Colson testimony on tape in Liddy case

Charles W. Colson, a top aide in the Nixon White House, said in videotaped testimony that the conventional theory that the Watergate burglars were sent in to Democratic headquarters to gather political information never made sense to him.

More plausible, Colson said in testimony played yesterday in U.S. District Court in Baltimore, is an alternate theory that holds the burglars were looking for information about a Capitol Hill call-girl ring with alleged ties to Democrats and to the Republican White House.


"I never thought the received wisdom, that they were breaking in to get political intelligence, made any sense at all," said Colson, who was special counsel to President Richard M. Nixon.

His testimony, taped in 1996, was played for the federal jury hearing a $5 million defamation case brought by Ida "Maxie" Wells, a former Democratic National Committee secretary, against Watergate figure G. Gordon Liddy.


Wells, a community college dean in Baton Rouge, La., claims that Liddy harmed her reputation by wrongly telling audiences that photographs of call girls were kept in her desk and used to arrange liaisons for Democratic officials. Her case has been dismissed twice by a federal judge. A jury hearing the case last year deadlocked.

In the retrial, which continues next week before Judge Frederic N. Smalkin, Liddy's attorneys again have tried to show that the "call-girl theory" of Watergate has been discussed and researched for years. They say Liddy did not act negligently in repeating the idea that former White House counsel John W. Dean III directed the burglars to recover photos that could have linked his then-fiancee, Maureen Biner, to the call-girl operation.

Dean has denounced the theory, discussed in two books since the mid-1980s as well as in news accounts. Colson's taped testimony comes from an earlier lawsuit brought by Dean.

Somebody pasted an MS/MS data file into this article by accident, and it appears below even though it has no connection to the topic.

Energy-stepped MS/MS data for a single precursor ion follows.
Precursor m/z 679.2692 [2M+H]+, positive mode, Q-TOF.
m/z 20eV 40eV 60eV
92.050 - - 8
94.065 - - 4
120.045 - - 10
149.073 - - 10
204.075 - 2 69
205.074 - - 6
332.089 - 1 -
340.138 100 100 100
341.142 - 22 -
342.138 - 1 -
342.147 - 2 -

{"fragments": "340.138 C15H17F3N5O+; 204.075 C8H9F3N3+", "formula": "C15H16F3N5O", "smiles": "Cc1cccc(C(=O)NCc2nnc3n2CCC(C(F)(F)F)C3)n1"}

Colson, who pleaded guilty to obstructing justice, said the long-accepted notion of the Watergate break-in as a political espionage mission did not make sense because little strategizing was done at the national committee headquarters. "After all these years, after all the investigations, after all the people involved, we still really don't know why they broke in," he said.

Yesterday, jurors were shown a television report about the call-girl theory by Geraldo Rivera, who said: "It's wild. It's scandalous. And it just might be true."

They also watched the videotape deposition of a former federal prosecutor who investigated a prostitution ring at the Columbia Plaza Apartments, across the street from the Watergate complex. The investigation occurred at about the same time as the burglary.

Former Assistant U.S. Attorney John "Jack" Rudy told about being summoned unexpectedly to meet with Dean about the prostitution case before the Watergate break-in. Rudy said Dean was interested in the names in a seized address book and had his secretary copy the pages.

Rudy said he had planned to investigate any links between the Columbia Plaza ring and Democratic headquarters. But after the Watergate burglary in June 1972, supervisors deemed the investigation too politically sensitive and told him to "ice it."